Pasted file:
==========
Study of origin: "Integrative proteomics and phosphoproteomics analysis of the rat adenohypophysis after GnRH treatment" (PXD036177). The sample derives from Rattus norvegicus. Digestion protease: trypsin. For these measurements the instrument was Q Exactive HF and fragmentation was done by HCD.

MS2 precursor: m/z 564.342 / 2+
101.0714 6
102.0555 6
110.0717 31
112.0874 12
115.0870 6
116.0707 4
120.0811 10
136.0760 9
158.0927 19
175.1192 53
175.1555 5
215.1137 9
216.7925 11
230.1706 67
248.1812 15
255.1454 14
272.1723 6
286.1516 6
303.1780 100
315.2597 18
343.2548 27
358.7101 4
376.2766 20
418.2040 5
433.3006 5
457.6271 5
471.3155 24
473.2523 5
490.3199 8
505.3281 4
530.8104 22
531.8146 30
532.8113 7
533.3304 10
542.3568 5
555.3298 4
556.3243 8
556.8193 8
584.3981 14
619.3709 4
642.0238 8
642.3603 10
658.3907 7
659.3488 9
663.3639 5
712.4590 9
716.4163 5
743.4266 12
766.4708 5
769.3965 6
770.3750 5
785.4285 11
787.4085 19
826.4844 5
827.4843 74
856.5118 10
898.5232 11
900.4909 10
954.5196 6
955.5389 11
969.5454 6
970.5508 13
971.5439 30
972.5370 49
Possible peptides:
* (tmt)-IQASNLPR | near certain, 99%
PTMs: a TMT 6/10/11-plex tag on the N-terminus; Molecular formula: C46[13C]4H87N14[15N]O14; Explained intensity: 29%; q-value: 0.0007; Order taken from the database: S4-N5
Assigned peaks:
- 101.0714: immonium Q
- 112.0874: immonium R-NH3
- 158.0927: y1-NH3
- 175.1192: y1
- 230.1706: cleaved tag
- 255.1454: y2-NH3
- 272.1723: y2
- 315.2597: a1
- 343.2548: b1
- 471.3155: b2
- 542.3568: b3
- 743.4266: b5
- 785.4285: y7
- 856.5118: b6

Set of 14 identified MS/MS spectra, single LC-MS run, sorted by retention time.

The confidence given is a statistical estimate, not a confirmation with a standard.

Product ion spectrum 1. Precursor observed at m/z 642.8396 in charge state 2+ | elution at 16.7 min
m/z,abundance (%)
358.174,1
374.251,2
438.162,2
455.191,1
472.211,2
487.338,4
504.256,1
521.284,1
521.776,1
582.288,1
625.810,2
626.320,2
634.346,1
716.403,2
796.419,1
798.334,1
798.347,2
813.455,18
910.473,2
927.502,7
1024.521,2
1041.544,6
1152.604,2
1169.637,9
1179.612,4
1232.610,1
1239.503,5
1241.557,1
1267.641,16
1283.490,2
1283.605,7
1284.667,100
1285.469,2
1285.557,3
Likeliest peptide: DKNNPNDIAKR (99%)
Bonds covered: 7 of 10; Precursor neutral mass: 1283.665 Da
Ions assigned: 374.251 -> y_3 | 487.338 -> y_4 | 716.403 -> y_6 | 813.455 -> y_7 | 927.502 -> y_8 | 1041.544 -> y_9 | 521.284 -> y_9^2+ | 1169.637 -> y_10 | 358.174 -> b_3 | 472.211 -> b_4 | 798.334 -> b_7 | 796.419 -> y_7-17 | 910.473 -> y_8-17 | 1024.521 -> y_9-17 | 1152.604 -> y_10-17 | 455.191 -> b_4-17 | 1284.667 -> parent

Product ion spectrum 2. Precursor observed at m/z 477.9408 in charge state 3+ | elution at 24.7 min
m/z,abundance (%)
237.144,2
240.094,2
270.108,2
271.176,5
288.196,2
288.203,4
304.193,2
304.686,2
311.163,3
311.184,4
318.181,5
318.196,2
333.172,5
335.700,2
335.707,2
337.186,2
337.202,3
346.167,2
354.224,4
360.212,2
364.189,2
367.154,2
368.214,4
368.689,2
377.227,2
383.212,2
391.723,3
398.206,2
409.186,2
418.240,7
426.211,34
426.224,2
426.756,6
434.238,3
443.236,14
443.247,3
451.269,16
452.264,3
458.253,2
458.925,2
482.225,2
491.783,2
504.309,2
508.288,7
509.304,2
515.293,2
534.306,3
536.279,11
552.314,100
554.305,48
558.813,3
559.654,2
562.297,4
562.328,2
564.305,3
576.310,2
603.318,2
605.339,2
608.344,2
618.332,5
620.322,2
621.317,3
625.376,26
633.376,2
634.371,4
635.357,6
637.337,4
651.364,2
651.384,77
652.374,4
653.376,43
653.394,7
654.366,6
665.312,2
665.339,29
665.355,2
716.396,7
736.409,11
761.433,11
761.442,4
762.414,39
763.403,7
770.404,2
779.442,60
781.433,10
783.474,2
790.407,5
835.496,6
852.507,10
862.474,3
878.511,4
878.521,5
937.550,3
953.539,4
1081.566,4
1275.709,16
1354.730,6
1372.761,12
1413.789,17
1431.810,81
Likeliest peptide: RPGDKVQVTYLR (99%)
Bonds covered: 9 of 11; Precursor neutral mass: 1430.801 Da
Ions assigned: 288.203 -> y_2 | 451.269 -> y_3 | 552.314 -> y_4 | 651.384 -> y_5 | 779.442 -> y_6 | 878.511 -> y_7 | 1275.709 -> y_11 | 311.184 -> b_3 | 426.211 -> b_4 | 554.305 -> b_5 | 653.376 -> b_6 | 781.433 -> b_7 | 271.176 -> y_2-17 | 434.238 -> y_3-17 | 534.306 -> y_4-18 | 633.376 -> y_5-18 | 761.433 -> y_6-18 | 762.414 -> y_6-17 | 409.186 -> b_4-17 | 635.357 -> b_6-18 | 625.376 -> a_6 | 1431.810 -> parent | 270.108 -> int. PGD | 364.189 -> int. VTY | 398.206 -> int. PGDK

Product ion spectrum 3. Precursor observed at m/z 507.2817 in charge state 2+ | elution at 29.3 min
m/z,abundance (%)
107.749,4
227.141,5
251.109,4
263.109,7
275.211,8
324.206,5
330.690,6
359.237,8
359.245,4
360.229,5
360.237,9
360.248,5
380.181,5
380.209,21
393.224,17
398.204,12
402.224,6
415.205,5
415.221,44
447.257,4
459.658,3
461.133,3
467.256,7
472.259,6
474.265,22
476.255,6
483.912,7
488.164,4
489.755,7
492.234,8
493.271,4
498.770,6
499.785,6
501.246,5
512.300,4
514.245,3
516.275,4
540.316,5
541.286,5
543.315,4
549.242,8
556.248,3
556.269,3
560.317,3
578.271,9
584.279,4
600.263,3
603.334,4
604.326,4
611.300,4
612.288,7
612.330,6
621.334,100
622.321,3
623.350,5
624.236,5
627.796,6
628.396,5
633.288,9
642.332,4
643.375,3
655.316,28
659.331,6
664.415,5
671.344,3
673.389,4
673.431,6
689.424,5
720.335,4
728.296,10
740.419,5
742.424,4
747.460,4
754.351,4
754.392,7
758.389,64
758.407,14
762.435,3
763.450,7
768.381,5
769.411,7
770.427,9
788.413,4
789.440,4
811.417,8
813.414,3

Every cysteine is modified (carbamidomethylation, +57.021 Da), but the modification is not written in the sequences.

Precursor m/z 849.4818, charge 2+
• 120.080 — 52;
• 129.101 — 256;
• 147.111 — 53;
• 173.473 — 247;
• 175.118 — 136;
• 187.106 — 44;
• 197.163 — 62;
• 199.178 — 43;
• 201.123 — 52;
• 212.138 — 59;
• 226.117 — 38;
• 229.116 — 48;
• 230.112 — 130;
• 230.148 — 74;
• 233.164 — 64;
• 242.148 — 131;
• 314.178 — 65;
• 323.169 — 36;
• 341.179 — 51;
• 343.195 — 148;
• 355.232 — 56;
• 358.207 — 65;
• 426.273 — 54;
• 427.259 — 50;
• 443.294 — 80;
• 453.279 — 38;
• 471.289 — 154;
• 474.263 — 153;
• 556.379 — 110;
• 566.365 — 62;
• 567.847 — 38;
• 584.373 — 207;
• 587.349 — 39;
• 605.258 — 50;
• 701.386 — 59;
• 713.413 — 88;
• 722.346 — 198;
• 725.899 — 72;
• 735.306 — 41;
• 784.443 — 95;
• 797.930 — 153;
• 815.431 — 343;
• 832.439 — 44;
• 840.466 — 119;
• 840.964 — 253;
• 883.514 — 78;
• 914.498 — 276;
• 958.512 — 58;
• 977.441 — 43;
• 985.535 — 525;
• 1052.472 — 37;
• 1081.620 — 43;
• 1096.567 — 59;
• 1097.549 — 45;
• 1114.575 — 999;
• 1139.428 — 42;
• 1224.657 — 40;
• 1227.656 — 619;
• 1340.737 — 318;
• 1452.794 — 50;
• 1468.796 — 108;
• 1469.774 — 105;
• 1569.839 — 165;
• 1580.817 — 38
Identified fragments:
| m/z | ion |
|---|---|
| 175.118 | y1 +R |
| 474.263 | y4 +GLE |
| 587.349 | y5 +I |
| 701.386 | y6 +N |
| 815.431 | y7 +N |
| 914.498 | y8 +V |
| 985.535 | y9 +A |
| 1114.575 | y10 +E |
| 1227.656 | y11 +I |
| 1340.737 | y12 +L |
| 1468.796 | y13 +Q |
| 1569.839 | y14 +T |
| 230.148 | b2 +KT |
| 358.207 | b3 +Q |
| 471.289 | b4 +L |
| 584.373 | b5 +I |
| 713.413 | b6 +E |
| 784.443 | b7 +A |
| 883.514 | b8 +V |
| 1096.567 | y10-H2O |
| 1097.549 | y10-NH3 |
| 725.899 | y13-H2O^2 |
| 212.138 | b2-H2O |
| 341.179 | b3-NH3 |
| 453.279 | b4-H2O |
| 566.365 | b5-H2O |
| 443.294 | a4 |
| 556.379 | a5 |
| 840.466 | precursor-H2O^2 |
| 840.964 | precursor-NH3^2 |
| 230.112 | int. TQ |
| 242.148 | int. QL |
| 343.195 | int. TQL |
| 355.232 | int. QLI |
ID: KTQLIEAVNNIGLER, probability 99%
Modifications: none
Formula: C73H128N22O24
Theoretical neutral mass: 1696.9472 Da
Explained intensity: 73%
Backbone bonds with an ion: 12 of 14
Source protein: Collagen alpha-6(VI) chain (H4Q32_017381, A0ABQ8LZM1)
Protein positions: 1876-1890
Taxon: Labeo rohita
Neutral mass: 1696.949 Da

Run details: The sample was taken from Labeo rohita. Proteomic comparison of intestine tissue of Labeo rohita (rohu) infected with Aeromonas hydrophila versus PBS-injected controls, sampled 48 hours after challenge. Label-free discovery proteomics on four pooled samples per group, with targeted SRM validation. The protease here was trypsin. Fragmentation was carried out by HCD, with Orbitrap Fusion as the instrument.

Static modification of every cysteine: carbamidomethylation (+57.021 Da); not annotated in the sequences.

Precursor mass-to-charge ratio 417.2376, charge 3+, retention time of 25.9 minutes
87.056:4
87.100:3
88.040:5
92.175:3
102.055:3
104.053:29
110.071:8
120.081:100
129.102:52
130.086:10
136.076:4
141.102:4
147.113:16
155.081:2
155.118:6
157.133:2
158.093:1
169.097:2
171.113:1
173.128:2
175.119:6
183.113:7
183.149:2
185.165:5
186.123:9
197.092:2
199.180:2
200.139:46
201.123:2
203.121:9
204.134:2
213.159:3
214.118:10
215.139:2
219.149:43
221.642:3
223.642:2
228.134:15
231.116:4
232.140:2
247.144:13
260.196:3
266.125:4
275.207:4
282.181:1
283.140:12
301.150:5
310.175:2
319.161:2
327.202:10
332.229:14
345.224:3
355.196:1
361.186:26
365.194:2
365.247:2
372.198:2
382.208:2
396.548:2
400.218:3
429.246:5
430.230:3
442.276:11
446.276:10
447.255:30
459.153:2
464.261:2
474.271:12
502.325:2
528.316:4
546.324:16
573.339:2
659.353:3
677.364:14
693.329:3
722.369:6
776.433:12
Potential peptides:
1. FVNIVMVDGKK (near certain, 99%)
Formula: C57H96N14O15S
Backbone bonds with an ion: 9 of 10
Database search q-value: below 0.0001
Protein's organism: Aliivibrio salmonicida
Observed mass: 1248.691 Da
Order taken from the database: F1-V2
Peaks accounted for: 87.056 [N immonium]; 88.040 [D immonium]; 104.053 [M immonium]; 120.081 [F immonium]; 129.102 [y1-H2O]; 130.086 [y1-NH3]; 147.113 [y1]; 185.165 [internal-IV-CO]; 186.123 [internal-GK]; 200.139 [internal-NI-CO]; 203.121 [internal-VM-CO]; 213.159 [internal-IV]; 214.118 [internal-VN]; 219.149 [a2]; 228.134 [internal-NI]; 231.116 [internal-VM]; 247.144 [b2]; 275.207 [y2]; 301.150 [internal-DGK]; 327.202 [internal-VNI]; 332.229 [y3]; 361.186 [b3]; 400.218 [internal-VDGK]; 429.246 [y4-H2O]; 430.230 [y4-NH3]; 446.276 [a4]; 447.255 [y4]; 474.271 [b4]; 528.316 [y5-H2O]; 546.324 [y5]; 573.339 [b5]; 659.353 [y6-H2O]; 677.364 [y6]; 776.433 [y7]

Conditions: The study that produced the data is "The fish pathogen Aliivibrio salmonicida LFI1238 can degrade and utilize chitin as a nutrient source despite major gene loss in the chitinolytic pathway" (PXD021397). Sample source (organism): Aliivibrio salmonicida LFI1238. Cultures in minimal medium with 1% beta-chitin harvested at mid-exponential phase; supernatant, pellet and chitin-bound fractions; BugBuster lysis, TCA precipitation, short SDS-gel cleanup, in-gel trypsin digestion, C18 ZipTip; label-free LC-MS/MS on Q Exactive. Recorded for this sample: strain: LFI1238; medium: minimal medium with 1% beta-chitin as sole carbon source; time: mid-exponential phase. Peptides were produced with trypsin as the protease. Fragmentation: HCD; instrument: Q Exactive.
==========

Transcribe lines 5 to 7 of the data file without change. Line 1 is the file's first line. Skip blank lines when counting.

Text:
110.0717 31
112.0874 12
115.0870 6